By Gail Doerr
Stress surrounds us and can be a chronic state for some. When unmanaged, long-term stress can make us susceptible to anxiety or even depression. While there is no one-size-fits-all approach to managing stress, one tactic that has proven helpful for many people is journaling—writing about thoughts, concerns and feelings. Not only can it ease symptoms of stress, but it can help to prioritize and sort through exactly what’s bothering you.
In fact, in her book Option B, Sheryl Sandberg frequently refers to how journaling helped her sort through and cope with her grief after the sudden loss of her husband. It can be a useful tool for both good and bad times for all of us. As we become more comfortable and adept at expressing ourselves in writing, we become increasingly self-reflective and aware.
We know journaling works, but how can you make it work for you?
Use journaling to track patterns in your mood.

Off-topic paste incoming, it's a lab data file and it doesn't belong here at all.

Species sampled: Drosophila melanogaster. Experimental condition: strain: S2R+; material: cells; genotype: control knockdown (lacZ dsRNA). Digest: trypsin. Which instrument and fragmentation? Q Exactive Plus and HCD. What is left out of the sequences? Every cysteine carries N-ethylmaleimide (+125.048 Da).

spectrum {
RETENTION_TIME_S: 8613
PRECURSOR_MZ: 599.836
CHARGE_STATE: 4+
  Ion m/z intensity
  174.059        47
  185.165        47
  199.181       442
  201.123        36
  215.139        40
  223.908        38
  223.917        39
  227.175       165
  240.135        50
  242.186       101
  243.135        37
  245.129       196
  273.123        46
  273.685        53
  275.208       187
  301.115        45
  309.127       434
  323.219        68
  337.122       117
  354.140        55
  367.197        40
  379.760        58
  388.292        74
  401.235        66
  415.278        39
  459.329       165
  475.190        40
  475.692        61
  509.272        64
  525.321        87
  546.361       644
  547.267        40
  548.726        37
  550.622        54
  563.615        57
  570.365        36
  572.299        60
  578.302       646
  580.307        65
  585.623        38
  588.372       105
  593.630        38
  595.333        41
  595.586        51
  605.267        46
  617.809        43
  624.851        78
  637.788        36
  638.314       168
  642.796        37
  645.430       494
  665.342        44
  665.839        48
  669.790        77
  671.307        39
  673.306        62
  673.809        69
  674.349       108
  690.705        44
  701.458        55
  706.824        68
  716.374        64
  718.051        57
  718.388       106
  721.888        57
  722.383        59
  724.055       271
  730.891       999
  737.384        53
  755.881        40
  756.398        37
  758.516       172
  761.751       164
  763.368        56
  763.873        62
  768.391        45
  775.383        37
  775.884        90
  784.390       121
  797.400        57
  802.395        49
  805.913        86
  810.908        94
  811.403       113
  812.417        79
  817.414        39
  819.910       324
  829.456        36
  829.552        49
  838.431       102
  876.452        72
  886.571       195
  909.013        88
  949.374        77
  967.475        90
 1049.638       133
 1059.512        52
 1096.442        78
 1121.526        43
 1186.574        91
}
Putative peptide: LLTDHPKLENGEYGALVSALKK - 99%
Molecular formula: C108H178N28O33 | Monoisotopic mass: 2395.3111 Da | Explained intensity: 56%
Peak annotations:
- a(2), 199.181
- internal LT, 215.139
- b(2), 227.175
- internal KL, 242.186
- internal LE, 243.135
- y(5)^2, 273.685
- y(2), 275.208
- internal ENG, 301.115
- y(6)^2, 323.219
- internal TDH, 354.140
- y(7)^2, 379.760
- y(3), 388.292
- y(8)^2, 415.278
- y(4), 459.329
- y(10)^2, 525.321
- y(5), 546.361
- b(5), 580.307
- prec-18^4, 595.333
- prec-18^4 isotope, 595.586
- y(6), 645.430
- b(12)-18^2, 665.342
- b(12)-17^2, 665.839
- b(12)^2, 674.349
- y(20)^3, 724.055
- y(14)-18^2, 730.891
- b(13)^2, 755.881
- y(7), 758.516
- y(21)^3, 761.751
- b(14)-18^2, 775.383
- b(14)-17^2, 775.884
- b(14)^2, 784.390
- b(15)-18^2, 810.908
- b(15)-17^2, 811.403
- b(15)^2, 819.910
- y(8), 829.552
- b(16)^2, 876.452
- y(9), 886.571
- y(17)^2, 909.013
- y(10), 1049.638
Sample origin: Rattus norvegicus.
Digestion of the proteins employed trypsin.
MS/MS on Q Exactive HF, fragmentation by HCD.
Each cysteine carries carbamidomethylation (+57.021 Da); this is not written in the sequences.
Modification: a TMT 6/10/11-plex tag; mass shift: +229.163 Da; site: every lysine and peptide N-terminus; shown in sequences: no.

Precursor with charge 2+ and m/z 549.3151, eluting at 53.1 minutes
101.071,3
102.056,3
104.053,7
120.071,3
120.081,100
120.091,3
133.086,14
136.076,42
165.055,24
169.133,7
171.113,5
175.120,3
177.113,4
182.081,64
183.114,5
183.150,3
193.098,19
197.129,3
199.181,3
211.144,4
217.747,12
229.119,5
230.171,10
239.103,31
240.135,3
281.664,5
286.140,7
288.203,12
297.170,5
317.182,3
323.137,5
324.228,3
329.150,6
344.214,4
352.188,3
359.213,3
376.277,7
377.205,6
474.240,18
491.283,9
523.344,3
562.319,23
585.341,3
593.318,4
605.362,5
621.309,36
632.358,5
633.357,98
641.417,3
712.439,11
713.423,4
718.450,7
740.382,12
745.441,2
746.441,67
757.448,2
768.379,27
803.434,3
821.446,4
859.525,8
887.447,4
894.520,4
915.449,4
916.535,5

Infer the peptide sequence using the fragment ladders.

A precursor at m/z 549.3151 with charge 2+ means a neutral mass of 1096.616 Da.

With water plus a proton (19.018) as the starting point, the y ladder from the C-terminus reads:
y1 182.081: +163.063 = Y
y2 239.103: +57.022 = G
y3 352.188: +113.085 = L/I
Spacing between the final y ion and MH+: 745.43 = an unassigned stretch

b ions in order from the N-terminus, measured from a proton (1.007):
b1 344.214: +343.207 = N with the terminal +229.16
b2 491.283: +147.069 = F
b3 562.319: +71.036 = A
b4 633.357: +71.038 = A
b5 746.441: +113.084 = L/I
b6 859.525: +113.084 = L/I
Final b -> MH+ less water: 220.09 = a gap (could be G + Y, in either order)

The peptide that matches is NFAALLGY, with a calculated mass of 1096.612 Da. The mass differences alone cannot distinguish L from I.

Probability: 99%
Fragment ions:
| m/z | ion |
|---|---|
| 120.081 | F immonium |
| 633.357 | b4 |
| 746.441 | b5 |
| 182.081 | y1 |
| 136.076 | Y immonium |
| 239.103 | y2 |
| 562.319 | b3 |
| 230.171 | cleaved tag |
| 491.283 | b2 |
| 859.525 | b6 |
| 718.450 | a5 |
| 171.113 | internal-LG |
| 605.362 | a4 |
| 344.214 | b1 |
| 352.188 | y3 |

After you’ve been journaling for a while, you may be able to identify and track patterns in your mood, which might help manage anxiety or depression. Look for specific triggers like a visit from someone or certain meetings at work. Look for patterns in your mood based on certain times of day or days of the week or even seasons. For some of us, certain foods or too much caffeine can have an impact on our mood.
Journal to remember what you’re grateful for.
Gratitude journals have become popular for good reason. While depression can make it harder to see what is going well in your life and make your struggles seem overwhelming, cultivating a gratitude practice can help you see the picture of your life from a more balanced perspective, which may help ease your symptoms. There is even evidence that it is physiologically impossible to be grateful and stressed at the same time.
When you need more than journaling.
Journaling should not be used in place of asking for help when you truly need it. While it can be a useful way to vent, identify patterns and appreciate the good things in your life, it cannot replace meaningful relationships or the care of a qualified health professional. Keep writing—but use it as only one of many resources in your self-care toolkit.